In Summary
  • People who confess their sins must also be willing to take the punishment that comes with turning a new leaf.
  • At best, his hollow confession should be treated with contempt. At worst, he should be called out for being a two-faced opportunist.

Moses Kuria is not a man you'd publicly declare your friendship with.

He is an abrasive character with a corrosive tongue. His language is uncouth, his mannerisms uncultivated, his politics divisive.

He is known for stretching the boundaries of public decency and throwing caution to the wind.

From mocking Chris Msando's brutal murder to inciting inebriated goons against those calling for the prosecution of those involved in the National Youth Service money heist, the Gatundu South MP not only prides himself on causing political controversy but also on making personal enemies.

This week, though, he made a miraculous attempt to cleanse his sinful past.

In a rare show of public repentance, he admitted that MPs are responsible for the suffering Kenyans are going through right now, as they had failed to perform their oversight role, putting the suffering Kenyan at the mercy of a loan-hungry executive.

APOLOGY

It takes an act of immense courage to apologise for the evil you have done. Rarely do our public officials publicly admit guilt and ask for fair judgment for their sins.

In Kenya, politicians would rather die than accept responsibility for messing up our country. Mr Kuria deserves an ‘A’ for putting his political career on the line.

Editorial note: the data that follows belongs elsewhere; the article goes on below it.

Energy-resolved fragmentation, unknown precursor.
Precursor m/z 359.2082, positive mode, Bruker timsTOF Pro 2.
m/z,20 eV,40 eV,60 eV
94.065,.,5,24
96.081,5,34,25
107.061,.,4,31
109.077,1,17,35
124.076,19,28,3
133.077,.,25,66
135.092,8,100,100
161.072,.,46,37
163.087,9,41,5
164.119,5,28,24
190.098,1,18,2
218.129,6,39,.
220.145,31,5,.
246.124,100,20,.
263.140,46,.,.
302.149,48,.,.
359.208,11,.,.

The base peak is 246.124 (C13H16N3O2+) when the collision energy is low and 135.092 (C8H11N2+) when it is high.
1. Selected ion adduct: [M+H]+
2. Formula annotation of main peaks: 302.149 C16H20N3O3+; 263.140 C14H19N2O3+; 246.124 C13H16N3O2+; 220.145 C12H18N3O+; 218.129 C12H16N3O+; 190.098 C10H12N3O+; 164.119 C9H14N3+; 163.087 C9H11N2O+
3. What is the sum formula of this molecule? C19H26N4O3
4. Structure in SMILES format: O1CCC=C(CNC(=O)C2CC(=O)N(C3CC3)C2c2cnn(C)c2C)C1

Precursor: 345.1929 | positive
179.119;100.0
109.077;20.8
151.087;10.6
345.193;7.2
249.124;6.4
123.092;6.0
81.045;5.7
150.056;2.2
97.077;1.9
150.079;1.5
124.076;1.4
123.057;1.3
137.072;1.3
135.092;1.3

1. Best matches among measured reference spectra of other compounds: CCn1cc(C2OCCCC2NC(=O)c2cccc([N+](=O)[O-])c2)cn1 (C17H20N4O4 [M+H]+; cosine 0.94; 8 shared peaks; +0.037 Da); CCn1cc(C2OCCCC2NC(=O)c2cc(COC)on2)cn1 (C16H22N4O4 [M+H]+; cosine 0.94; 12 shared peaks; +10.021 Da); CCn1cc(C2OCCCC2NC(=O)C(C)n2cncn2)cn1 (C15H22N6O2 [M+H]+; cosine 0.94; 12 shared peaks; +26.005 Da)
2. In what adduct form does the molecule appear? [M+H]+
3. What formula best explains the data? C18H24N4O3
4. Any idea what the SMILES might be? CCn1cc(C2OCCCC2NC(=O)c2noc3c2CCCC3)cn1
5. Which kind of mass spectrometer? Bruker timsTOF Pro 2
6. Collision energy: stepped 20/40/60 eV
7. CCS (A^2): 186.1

Confessions are good because to err is human and nobody likes a perfect person. Confession lightens the burden of the sinner and offers the victim the first step towards closure.

Kenyans now know who to blame for our unfriendly economy because one of our MPs has correctly diagnosed the problem. Sadly, that's as far as our praise for Moses Kuria should go.

CONSEQUENCES

When you make a public apology for your misdeeds, you not only open yourself to scrutiny but you also put your fate in the hands of those you have wronged.

People who confess their sins must also be willing to take the punishment that comes with turning a new leaf.

Confession for confession’s sake is not done in good faith and therefore, is not welcome.

In mature democracies, Mr Kuria would not only have confessed to being complicit in impoverishing Kenyans, he would have proceeded to resign from his seat and present himself before the law to pay the price for defrauding the Kenyan taxpayer — if he was indeed serious about mending the awful fix he and his colleagues have put us in.

It is not enough for him to apologise for letting down Kenyans and plunging us into this economic black hole.

Page 1 of 2